“As part of our commitment to keep families safe through TELUS WISE , we’ve partnered with Carol Todd and the Amanda Todd Legacy Society. We believe in Carol Todd’s initiative and are proud to support her and help her continue sharing her story, educating others and bringing an end to cyberbullying.”
Not an hour goes by where I don’t stop to think about Amanda. I relish the moments of her birth, her first steps and her first days of going to school. I often wonder about what her life would have been like now as an almost 21 year old young woman. And in the 5 years since Amanda’s death, I often think about her struggles and her words. Each time I watch the video she made, the words written on the cards etch deeper into my head and my heart. The title of this post are constant words in my head because I often think about what would it have been like if we had listened to Amanda, not more, but better. So with the conversations about mental health being talked about more openly these days than 5 or 6 years ago, what is it we can do to continue to generate the ongoing movement towards more change, support and awareness?
As Amanda’s mom, I have been put into the role of advocacy for causes which encompassed the legacy of my daughter when she was living. Ensuring that young people and families understand about internet safety, cyberabusive behaviours and mental health are the most important areas to focus upon. Research has shown how we as humans learn the most when we listen to ‘real life’ stories and experiences of others. Amanda created her video for the world to learn and we honour that by continuing to share the message on behalf of those who maybe still don’t feel they can speak up for themselves or can’t find their own way.
For me, as Amanda’s mom, it is important too that this legacy lives on. And that every child and family can be part of a needed change to ensure a more positive outlook related to mental health issues in Canada. We need to focus on the mental wellness too.
The inspiration to be a voice for Mental Health and Wellness in Canada and around the world was something that I felt deeply; it badly needed to happen. Amanda’s voice was quiet and was silenced by the bullying she endured by her peers and others. In 2011 and 2012 when she was suffering the most, mental health was something that was hardly discussed, if at all. When Amanda was still alive, the stigma surrounding asking for help was an every-day reality. There was embarrassment and ridicule about one’s emotional wellbeing if it didn’t meet the average norm in society. And a young person looking for support didn’t know where to turn. Stigma continues to exist. There is also still a need for more resources, education, and awareness. Amanda’s story and what she went through is my motivation for speaking out. There has to be a way to eliminate the Amanda stories in our world. Those suffering from mental health issues and illness need to know that they aren’t alone and that there are others out there who can help and support them.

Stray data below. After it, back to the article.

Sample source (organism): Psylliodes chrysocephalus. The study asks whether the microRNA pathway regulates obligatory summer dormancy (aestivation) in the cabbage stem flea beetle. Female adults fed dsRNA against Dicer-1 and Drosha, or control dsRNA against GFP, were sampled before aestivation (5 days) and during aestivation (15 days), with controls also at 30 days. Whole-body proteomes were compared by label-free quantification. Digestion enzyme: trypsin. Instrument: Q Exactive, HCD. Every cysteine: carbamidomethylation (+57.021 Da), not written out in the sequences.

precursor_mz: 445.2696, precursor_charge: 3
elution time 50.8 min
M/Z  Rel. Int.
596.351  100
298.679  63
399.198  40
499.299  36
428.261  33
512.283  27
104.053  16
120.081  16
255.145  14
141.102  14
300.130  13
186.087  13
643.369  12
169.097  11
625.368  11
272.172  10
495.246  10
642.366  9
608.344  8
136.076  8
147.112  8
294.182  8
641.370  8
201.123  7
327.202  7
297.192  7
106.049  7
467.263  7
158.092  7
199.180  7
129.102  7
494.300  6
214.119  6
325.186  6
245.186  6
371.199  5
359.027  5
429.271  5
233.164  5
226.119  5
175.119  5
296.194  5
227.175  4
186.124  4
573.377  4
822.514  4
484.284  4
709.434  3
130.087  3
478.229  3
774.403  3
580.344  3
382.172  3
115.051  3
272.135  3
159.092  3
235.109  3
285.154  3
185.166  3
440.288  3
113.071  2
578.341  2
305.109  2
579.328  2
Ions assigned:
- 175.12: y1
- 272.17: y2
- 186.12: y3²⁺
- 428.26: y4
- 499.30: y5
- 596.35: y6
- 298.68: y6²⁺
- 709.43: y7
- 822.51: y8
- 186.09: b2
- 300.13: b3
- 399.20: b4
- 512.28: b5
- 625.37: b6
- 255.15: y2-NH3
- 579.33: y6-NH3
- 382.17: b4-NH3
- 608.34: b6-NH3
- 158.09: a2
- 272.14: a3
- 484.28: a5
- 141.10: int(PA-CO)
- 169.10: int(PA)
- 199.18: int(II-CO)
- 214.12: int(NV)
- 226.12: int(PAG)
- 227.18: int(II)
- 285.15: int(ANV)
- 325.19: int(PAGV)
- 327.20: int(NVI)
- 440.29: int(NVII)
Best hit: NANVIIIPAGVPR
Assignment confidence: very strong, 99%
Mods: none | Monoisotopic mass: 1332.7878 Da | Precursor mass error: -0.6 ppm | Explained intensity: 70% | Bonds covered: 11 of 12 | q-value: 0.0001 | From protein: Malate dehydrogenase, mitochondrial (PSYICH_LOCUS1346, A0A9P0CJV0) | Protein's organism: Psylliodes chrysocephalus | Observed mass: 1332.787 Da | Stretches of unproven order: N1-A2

World Mental Health Day
Wikipedia defines World Mental Health Day as “a day for global mental health education, awareness and advocacy.” It was first celebrated in 1992 as an initiative of the World Federation for Mental Health, a global mental health organization with members in more than 150 countries. On this day every October, supporters around the world bring attention to mental illness and its effects on peoples’ lives. The theme for World Mental Health Day 2017 is “Mental Health in the Workplace”.
Amanda’s Legacy has been working diligently on the 5th year of a global campaign called “Light Up Purple” on October 10 for World Mental Health Day. It continues to be an initiative that is so very important globally, bringing not only awareness but information to families and their children of all ages. The colour purple was chosen to reflect this day, not only because it was Amanda’s favourite colour, but also because the blending of the anti-bullying colours of pink (Canada) and blue (U.S.) brings together purple. We need to bring significance to mental health and work on de-stigmatizing it. We need to know and understand that it is okay to talk about mental health and wellness and that we can’t be afraid to talk about it out loud.